The Bottom Line<p>Turning up the intensity of your workout sessions can be an effective way of boosting your overall health and fitness. It's also an easy way to save time when trying to fit a workout into your day.</p><p>To play it safe, always start slow and pay attention to how your body feels.</p><p>While vigorous exercise offers many health benefits, it's not appropriate for everyone. If you have a health condition or you haven't been active in a while, make sure to talk with your doctor before working out at a more strenuous level.</p>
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In January 2015, food sales at restaurants overtook those at grocery stores for the first time. Most thought this marked a permanent shift in the American meal.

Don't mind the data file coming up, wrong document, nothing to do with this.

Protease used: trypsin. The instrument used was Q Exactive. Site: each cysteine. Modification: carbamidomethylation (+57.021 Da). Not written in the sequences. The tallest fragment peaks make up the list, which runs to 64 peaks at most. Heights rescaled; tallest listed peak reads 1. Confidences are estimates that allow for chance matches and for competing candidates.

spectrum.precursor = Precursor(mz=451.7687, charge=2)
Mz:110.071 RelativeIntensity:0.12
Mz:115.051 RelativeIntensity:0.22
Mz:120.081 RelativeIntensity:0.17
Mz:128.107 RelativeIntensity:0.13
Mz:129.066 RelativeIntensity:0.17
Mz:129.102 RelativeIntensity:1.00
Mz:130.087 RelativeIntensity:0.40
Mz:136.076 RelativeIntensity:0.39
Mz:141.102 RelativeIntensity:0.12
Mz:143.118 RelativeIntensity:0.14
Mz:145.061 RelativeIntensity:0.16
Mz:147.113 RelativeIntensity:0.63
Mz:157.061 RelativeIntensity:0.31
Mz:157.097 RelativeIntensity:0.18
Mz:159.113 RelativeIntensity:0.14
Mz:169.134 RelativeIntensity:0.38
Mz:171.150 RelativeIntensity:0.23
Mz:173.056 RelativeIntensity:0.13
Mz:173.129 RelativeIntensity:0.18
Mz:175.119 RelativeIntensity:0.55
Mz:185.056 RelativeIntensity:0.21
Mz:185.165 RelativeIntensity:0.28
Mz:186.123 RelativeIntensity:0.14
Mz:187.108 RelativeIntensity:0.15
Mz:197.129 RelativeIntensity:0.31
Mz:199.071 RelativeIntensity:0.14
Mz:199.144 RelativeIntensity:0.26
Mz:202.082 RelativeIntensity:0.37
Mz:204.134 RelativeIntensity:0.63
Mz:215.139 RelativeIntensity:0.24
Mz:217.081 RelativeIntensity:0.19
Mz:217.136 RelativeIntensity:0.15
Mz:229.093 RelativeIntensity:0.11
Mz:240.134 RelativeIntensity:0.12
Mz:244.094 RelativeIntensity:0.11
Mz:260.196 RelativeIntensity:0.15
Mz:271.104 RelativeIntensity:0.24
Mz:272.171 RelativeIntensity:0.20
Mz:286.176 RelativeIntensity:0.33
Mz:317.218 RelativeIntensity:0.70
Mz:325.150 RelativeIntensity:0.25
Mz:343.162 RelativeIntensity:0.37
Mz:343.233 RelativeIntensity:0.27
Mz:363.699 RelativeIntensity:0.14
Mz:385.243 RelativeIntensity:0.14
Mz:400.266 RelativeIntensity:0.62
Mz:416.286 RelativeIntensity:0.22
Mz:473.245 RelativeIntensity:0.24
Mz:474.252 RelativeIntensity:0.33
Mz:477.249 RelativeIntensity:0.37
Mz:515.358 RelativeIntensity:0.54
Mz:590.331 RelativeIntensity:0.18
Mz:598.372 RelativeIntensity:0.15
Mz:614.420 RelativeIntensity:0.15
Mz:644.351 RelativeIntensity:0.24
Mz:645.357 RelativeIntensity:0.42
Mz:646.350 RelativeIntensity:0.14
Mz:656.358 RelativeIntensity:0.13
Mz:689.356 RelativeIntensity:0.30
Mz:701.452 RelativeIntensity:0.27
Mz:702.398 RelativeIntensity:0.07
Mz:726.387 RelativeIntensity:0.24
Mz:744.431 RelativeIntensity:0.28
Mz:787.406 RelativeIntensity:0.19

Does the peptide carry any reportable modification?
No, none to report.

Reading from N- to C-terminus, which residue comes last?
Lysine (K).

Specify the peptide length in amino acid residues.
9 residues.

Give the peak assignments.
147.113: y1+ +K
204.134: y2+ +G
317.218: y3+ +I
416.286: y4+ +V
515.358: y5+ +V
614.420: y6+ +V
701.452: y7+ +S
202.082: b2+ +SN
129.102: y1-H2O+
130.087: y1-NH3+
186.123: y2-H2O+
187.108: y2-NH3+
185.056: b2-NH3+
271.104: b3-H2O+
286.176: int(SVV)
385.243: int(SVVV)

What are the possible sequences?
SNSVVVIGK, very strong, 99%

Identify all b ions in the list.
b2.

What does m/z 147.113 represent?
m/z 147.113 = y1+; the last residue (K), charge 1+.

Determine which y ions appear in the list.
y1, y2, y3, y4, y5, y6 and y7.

Solving the Age-Old Problem of Spoiled Cheese<p>People have eaten pasta and cheese together for hundreds of years. Clifford Wright, the doyen of Mediterranean food history, says <a href="http://www.cliffordawright.com/caw/food/entries/display.php/topic_id/16/id/105/" target="_blank">the first written recipe</a> for macaroni and cheese was created in the court of the king of Naples in the 13th century, while <a href="https://food52.com/blog/9916-the-history-of-macaroni-and-cheese" target="_blank">the first reference</a> in an English language cookbook likely appeared in Elizabeth Raffald's 1769 book "The Experienced English Housekeeper."</p><p><span></span>An internet search for macaroni and cheese recipes will turn up over 5 million hits, but many still prefer to get theirs in a box – the kind with pasta that comes in shapes ranging from shells to Pokemon characters, accompanied by a packet of powdered cheese sauce.</p><p>Boxed macaroni and cheese was one outcome of the quest for ways to keep cheese longer. Some cheese gets better as it ages – a well-aged cheddar is one of life's delights – but once most cheeses hit their prime, <a href="https://www.dairyfoods.com/articles/91548-how-to-maximize-cheese-shelf-life" target="_blank">they tend to quickly go bad</a>. Before household refrigeration became common, many retailers wouldn't even stock cheese in the summer because it spoiled so quickly.</p><p>Processed cheese solved this age-old problem.</p>